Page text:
The name ‘Langdale’ had been given to many Sunderlands since the marriage, in c.1615, between Abraham Sunderland and Elizabeth Langdale, whose brother, Sir Marmaduke, later became High Sherriff of Yorkshire. Their son, Langdale Sunderland, was a captain of Royalist forces in the Civil War. He kept a troop of horse at Coley Hall and saw service at the Battles of Worcester, Marston Moor, where he was wounded, and Adwalton Moor, and is also reputed to have been with Charles I in Boscobel Wood when the king hid in an oak tree.
In 1646 Langdale Sunderland was fined £878 for his part in the Royalist cause. He petitioned Parliament, saying that he had been “unhappily persuaded to take upon him the command of Captain of a troop of horse” and that he was “heartily sorrowful for his error”. How sincere Langdale was in his contrition is uncertain. He had contributed £1,500 a year to the Royalist cause and it was perhaps convenient for his petition that his active participation in the war had been curtailed by the wounds he received at Marston Moor.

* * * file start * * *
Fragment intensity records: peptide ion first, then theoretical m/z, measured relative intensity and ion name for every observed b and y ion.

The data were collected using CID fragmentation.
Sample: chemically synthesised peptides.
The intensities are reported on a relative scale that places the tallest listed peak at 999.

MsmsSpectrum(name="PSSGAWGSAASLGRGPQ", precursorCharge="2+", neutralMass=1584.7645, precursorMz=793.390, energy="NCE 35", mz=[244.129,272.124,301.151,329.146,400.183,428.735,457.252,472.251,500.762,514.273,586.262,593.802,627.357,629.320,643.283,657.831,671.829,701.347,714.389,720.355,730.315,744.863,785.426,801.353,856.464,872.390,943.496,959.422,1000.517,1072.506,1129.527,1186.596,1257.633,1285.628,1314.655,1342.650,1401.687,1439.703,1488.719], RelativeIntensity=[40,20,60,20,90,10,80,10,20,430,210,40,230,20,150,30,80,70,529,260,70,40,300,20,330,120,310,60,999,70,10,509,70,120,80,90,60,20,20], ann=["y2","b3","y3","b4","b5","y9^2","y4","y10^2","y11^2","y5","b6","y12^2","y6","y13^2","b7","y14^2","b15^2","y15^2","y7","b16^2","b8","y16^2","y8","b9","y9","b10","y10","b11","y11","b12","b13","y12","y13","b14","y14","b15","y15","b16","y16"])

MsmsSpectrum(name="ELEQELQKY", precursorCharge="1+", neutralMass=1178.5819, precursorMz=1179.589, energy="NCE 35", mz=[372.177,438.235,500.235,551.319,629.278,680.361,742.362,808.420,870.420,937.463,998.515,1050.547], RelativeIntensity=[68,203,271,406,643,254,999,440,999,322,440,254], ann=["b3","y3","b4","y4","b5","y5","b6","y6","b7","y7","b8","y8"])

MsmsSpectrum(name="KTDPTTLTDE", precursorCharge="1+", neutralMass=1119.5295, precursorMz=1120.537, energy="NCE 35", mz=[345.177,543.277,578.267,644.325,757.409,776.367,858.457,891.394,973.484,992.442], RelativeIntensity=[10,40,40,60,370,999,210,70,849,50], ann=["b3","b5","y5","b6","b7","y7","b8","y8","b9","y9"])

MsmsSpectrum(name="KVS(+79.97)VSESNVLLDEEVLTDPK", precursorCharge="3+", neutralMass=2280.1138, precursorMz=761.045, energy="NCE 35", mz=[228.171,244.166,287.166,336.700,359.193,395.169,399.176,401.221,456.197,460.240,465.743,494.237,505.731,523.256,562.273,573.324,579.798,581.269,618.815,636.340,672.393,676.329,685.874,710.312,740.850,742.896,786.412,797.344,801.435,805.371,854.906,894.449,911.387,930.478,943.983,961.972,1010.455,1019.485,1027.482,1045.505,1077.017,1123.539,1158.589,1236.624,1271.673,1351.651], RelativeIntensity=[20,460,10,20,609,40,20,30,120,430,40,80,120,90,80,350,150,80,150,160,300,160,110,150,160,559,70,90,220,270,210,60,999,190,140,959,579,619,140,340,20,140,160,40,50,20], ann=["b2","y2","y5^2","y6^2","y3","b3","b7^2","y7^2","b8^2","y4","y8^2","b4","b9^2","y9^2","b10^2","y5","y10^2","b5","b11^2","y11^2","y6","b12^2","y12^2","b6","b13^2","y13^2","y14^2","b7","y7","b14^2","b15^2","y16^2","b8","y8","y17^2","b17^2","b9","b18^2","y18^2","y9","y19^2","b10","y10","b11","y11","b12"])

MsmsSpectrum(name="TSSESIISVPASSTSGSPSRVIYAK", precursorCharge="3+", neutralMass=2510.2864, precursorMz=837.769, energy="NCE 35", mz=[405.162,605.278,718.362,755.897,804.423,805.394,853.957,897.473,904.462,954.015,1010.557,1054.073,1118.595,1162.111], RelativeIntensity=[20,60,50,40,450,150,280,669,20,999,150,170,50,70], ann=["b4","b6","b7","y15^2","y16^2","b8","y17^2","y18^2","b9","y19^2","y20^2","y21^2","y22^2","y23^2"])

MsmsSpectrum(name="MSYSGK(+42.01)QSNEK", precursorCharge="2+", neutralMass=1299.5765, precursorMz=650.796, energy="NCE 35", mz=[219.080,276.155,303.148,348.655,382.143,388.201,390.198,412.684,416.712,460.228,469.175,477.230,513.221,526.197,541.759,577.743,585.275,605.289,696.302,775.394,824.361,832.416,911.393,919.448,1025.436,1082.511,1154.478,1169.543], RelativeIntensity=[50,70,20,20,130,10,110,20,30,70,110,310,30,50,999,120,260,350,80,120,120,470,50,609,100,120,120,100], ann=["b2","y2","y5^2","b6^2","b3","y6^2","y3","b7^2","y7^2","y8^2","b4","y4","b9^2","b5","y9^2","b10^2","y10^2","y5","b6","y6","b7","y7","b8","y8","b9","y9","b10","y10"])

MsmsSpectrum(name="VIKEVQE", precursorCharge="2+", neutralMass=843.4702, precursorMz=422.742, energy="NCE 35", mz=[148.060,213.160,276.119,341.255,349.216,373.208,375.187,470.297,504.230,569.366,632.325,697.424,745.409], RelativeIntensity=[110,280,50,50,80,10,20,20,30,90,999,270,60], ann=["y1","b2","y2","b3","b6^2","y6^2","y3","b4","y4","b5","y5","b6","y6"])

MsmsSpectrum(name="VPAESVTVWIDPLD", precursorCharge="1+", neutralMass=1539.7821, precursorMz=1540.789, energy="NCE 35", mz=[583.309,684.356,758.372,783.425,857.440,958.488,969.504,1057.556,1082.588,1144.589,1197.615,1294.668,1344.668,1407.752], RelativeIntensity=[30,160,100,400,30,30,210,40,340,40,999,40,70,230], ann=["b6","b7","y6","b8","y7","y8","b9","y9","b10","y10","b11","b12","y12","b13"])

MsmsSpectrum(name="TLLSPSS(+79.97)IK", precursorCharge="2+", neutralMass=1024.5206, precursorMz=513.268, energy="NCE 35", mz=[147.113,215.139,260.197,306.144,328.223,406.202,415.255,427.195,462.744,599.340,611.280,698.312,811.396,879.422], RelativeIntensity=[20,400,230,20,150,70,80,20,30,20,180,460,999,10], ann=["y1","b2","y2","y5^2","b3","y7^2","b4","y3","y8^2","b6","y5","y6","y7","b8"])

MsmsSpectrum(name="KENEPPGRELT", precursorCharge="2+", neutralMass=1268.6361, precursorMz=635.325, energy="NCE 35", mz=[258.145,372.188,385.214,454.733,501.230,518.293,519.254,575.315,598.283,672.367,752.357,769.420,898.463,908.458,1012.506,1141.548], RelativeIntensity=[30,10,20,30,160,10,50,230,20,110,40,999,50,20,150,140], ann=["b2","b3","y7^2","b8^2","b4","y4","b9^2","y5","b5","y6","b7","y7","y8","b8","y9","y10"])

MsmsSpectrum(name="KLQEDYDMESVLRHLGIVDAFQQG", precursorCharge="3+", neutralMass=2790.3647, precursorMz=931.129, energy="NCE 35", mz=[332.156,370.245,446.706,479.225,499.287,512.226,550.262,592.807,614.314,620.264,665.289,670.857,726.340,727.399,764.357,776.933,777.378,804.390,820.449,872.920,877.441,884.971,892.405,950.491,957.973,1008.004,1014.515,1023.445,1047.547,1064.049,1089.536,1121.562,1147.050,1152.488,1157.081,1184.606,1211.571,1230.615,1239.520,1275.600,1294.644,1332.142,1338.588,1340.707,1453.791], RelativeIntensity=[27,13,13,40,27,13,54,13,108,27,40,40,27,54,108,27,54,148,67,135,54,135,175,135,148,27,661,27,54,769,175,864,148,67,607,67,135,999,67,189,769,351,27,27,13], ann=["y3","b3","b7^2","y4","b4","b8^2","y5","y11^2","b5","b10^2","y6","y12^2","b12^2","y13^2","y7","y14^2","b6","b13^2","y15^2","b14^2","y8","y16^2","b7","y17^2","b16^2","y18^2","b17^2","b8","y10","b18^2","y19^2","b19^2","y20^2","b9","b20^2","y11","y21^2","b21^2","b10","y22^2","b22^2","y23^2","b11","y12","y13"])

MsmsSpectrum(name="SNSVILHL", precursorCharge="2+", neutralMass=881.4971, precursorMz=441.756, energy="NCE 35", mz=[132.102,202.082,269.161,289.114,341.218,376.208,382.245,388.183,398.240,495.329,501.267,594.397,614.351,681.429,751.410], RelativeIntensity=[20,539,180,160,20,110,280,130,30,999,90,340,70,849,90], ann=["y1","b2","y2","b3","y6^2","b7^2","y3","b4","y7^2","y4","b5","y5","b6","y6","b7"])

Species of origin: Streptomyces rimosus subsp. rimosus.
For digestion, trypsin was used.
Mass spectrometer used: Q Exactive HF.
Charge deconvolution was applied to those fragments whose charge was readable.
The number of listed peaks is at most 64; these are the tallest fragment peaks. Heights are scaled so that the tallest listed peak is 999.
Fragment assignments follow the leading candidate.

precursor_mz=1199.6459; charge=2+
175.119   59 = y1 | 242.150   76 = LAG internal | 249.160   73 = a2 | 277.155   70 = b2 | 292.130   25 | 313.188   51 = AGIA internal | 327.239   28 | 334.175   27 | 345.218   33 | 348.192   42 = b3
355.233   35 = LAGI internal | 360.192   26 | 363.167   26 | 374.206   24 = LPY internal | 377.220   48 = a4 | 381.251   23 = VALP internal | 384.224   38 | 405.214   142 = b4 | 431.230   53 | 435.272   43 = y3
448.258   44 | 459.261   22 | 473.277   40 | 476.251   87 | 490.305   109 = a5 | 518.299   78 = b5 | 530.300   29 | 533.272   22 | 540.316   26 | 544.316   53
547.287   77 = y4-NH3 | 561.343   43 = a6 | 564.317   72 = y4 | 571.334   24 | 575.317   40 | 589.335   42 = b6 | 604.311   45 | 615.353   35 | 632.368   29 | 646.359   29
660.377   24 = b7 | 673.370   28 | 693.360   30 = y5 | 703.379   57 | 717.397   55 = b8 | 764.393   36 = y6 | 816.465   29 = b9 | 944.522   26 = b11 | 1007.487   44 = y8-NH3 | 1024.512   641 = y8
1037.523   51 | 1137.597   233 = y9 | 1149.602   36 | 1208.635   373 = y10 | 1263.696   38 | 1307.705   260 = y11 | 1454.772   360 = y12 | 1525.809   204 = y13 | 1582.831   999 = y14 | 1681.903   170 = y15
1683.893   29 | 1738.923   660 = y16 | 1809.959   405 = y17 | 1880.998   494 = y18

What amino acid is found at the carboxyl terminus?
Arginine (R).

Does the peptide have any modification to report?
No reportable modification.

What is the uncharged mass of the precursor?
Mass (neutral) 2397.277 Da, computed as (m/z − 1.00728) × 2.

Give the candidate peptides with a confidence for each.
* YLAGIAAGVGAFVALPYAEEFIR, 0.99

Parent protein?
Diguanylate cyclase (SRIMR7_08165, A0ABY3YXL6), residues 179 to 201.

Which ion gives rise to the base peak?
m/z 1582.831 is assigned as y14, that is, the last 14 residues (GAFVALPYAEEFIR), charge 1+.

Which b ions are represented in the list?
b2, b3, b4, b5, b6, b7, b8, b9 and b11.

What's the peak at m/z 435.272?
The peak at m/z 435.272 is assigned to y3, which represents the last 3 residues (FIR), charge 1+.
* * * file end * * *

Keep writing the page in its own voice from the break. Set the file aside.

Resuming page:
In 1647 the frontage of the hall had been seriously damaged during an attack by Commonwealth forces. Two years later Langdale repaired the damage and built the present gateway. Carved on the gate are the date, 1649, a horse and hound, and the double cross of the Knights of St. John of Jerusalem, who owned extensive land in the area, and had a priory/hospital on the site of Coley Hall in the twelfth century. The gate served no functional purpose in 1649, as the wall which separates the hall from Coley Hall Lane was built at a later date, and it is possible that its erection was as defiant a gesture as Langdale Sunderland dared to make to the memory of his king, Charles I, executed in that year.